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11.

As a rule, once the criminal action has been commenced, the civil
action for damages arising from the offense charged shall be suspended
until the final termination of the criminal action. What is an exception to
this rule under the New Civil Code? - Anna Danessa Valdez
The exceptions are as follows:
1) Where the civil action is based on an obligation not arising from the act or
omission complained of as a felony, such as when the basis of the civil action is
culpa contractual, culpa aquiliana, etc. (Art. 31, 2177, NCC)
2) Where the law grants to the injured party the right to institute a civil action which
is entirely separate and independent from the criminal action, such as when the
action is based on: (a) interferences by public officers or employees or by private
individuals with civil rights and liberties; (b) defamation; (c) fraud; (d) physical
injuries; or (e) refusal or neglect of a city or municipal police officer to render aid or
protection in case of danger to life or property. (Arts. 32, 33, 34, NCC)
3) Where the question to be resolved in the civil action is prejudicial to the criminal
action (Art. 36, NCC)
12. Blues father dissolved his marriage with his mother on a decree of
annulment issued by the court. Oranges mother, on the other hand,
became a widow upon the death of her father. Blues father and Oranges
mother then got married. Thereafter Blue fell in love with Orange.
Believing their marriage to be void in the Philippines, Blue and Orange
agreed to get married in Timbuktu. Presuming the marriage between Blue
and Orange were considered valid in Timbuktu, is the marriage between
Blue and Orange considered valid in the Philippines? - Joji Digyan
The Answer is YES if the governing law at the time of the marriage between Orange
and Blue is the Family Code. But the answer is NO, if the marriage was celebrated
before the effectivity of the Family Code.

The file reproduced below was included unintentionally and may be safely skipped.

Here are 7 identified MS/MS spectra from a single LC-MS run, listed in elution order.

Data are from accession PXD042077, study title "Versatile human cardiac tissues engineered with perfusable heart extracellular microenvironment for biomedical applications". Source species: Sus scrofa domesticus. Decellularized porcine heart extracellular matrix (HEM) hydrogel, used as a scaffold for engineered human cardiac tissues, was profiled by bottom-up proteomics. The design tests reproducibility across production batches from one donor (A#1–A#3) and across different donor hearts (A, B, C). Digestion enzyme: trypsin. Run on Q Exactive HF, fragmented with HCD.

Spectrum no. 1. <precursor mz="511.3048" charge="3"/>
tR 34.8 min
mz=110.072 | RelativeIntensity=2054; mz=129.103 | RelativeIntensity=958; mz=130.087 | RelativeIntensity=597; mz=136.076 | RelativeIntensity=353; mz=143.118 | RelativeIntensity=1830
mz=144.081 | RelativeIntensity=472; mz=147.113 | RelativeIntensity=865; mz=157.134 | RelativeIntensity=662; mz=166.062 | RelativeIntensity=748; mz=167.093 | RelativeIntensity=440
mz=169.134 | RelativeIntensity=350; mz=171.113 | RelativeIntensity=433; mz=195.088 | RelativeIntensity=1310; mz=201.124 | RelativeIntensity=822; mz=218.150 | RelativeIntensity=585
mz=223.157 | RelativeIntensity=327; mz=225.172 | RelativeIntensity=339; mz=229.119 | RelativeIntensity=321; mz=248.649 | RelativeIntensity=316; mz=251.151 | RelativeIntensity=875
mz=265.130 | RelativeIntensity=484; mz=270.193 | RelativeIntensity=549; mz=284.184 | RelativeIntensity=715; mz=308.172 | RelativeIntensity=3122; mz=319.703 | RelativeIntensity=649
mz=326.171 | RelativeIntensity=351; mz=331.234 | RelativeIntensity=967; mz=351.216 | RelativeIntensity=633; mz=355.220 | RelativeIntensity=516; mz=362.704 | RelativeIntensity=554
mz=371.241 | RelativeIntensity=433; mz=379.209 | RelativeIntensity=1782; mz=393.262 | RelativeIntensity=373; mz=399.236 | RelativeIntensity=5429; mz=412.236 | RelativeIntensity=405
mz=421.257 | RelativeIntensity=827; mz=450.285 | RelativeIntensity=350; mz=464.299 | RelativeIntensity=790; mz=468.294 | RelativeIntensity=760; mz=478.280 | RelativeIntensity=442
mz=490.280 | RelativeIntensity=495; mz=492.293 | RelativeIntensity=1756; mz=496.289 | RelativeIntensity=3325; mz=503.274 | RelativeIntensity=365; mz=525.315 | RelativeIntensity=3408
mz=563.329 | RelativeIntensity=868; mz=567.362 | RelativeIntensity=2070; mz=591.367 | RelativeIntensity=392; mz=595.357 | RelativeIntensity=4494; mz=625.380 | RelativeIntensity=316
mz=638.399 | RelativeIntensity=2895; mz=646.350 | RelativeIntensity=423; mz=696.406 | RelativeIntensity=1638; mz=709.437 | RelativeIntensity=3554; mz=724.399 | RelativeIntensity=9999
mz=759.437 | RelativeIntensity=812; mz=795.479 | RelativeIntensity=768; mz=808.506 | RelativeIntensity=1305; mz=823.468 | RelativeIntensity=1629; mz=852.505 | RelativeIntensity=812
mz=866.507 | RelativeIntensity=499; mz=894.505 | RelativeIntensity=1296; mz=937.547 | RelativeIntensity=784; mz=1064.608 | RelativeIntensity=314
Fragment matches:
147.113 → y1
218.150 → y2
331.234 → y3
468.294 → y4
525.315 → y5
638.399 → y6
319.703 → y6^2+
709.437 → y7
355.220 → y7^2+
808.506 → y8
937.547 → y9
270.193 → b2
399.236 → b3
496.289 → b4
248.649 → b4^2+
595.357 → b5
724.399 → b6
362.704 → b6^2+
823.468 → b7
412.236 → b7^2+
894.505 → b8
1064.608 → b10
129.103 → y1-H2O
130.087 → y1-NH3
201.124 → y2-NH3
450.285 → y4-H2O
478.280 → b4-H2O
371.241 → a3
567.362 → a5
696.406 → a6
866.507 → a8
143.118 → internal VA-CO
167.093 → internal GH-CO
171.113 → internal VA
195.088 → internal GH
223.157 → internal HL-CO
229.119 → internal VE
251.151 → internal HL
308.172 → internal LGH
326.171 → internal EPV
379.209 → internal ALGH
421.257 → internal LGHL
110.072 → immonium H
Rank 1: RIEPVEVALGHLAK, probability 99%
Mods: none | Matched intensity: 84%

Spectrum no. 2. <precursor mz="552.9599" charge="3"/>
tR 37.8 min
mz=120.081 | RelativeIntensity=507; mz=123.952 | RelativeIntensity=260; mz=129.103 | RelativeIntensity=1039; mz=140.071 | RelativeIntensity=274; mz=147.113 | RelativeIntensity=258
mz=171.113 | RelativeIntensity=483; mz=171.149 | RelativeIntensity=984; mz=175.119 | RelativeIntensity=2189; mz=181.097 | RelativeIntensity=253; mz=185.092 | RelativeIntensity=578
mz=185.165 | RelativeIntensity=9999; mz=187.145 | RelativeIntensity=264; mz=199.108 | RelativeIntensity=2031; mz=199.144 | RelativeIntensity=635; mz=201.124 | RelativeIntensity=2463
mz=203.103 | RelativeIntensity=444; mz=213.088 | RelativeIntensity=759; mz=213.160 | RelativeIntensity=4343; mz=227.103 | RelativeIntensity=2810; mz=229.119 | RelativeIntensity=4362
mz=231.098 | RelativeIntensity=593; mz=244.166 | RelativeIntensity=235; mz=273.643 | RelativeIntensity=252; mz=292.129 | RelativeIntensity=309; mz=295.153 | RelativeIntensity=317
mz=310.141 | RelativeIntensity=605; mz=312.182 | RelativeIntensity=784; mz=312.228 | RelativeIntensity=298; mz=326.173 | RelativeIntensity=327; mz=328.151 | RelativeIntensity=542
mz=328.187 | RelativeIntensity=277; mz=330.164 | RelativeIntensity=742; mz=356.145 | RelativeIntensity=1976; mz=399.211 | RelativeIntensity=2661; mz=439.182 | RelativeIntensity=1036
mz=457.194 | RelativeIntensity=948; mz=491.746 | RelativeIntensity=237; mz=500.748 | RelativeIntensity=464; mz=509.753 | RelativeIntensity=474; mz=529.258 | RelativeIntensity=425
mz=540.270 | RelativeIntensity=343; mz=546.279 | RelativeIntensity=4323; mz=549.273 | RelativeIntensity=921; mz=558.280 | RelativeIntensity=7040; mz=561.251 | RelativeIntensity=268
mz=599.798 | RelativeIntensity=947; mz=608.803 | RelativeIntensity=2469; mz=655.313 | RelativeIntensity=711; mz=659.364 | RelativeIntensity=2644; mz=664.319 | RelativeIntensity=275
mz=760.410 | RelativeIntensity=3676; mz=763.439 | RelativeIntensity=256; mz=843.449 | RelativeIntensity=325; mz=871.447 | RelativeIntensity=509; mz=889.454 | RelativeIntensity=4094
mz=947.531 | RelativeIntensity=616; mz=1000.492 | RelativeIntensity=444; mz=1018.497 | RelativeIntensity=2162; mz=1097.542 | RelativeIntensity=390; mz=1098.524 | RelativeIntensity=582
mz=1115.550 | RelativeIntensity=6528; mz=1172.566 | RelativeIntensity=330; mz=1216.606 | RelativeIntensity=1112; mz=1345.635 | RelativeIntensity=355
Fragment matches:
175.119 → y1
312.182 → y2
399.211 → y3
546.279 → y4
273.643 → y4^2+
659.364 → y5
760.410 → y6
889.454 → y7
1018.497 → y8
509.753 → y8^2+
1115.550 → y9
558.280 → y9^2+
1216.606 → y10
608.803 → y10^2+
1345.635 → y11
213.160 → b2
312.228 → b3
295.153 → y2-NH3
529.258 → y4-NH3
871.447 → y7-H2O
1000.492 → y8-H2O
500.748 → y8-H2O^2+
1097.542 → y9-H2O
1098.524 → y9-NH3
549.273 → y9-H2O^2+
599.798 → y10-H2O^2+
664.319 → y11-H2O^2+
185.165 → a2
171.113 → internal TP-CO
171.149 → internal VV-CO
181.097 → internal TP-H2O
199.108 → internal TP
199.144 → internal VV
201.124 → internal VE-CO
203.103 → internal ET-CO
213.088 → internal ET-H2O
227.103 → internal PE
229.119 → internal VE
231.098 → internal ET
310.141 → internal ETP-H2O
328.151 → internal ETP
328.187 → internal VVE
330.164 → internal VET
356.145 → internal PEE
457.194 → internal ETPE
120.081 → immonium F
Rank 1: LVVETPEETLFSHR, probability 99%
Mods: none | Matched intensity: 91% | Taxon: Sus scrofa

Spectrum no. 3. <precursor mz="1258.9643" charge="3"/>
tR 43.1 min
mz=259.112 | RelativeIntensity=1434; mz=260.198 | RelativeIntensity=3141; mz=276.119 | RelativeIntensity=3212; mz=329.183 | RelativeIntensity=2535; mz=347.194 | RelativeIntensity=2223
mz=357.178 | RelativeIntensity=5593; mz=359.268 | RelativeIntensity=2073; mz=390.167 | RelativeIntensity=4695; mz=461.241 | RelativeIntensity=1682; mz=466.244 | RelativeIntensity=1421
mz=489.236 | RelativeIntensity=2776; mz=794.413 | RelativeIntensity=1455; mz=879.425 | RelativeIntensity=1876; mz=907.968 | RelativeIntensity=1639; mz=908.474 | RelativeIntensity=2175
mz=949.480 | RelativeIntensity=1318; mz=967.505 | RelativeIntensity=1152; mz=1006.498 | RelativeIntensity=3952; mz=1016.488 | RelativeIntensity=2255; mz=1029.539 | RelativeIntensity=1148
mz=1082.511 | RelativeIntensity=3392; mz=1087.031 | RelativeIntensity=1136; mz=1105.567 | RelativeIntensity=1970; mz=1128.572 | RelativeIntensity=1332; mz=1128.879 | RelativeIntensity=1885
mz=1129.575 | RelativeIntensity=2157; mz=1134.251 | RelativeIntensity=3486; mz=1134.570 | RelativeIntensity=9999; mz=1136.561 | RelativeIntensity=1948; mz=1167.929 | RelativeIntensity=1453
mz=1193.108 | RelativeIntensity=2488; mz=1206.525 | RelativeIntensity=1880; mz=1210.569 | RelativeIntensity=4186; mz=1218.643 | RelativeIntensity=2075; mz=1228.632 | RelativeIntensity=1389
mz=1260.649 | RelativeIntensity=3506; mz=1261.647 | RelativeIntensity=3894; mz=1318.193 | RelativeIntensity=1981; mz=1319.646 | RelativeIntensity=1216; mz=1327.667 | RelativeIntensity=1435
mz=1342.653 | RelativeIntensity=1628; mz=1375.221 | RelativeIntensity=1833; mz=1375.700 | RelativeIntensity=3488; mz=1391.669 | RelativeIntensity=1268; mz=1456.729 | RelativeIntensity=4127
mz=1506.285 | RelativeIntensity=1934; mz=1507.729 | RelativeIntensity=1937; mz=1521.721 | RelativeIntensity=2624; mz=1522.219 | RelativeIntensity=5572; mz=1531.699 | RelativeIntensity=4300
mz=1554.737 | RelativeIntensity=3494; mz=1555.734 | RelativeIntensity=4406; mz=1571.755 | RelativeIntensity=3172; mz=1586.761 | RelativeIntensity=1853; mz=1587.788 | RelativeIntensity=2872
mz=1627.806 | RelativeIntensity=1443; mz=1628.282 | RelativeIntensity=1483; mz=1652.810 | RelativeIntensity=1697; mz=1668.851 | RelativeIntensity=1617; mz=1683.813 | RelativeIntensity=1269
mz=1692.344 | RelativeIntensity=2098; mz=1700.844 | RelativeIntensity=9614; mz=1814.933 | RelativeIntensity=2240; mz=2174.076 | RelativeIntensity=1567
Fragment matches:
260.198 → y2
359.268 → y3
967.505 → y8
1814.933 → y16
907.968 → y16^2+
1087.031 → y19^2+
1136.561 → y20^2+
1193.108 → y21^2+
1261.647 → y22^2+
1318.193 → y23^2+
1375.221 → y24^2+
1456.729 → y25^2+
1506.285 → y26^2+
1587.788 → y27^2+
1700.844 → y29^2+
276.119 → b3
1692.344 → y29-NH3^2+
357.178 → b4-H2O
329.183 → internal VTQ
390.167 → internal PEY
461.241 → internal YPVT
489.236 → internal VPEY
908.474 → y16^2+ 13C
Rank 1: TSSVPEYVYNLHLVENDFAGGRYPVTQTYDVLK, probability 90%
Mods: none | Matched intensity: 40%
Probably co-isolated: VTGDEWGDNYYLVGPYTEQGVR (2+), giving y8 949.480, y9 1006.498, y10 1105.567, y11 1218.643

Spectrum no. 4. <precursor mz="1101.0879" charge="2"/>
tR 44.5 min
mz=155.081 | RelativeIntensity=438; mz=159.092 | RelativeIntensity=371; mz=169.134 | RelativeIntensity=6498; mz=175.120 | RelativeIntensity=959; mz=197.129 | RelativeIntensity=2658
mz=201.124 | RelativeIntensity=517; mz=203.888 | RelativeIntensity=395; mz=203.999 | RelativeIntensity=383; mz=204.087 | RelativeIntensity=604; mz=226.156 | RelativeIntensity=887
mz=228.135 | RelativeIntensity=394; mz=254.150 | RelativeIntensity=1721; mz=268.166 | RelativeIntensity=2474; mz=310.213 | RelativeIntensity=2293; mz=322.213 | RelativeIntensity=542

In the case of Ablaza v. Republic of the Philippines, the Supreme Court held: A valid
marriage is essential in order to create the relation of husband and wife and to give
rise to the mutual rights, duties, and liabilities arising out of such relation. The law
prescribes the requisites of a valid marriage. Hence, the validity of a marriage is
tested according to the law in force at the time the marriage is contracted. As a
general rule, the nature of the marriage already celebrated cannot be changed by a
subsequent amendment of the governing law. To illustrate, a marriage between a
stepbrother and a stepsister was void under the Civil Code, but is not anymore
prohibited under the Family Code; yet, the intervening effectivity of the Family
Code does not affect the void nature of a marriage between a stepbrother and a
stepsister solemnized under the regime of the Civil Code. The Civil Code marriage
remains void, considering that the validity of a marriage is governed by the law in
force at the time of the marriage ceremony.
13. Haruki, Japanese, married Natasha, a Filipina. One day Haruki found
Natasha grieving, apparently, because of the death of her 1st husband,
George. Then Natasha admitted that prior to her marriage to Haruki, she
had a subsisting marriage to her Filipino husband, George. She only

married Haruki, only out of poverty and joblessness. But Natasha


reassured Haruki not to be worried, because George already died and
their 2nd marriage was no longer bigamous. Haruki, nonetheless, sued
praying for the court to declare his marriage with Natasha void for
bigamy. During trial only Haruki testified, presenting NSO certified copies
of the certificate of marriage between George and Natasha. The court
dismissed the Petition on the basis that Haruki failed to prove Natashas
1st marriage to George, since Haruki had no personal knowledge thereof
and he failed to present NSOs custodian of records. Did the presiding
judge correctly rule the case? Decide with reasons. SILVA
No, the court is not correct.
Art. 35. The following marriages shall be void from the beginning:
xxx
(4) Those bigamous or polygamous marriages not failing under Article 41;
Art 41. A marriage contracted by any person during subsistence of a previous
marriage shall be null and void, unless before the celebration of the subsequent
marriage, the prior spouse had been absent for four consecutive years and the
spouse present has a well-founded belief that the absent spouse was already dead.
In case of disappearance where there is danger of death under the circumstances
set forth in the provisions of Article 391 of the Civil Code, an absence of only two
years shall be sufficient.In the case of Carratala v. Samson, 43 Phil. 75, a
subsequent marriage contracted by a wife during the life of a former husband, with
any person other than such former husband, is illegal and void from the beginning.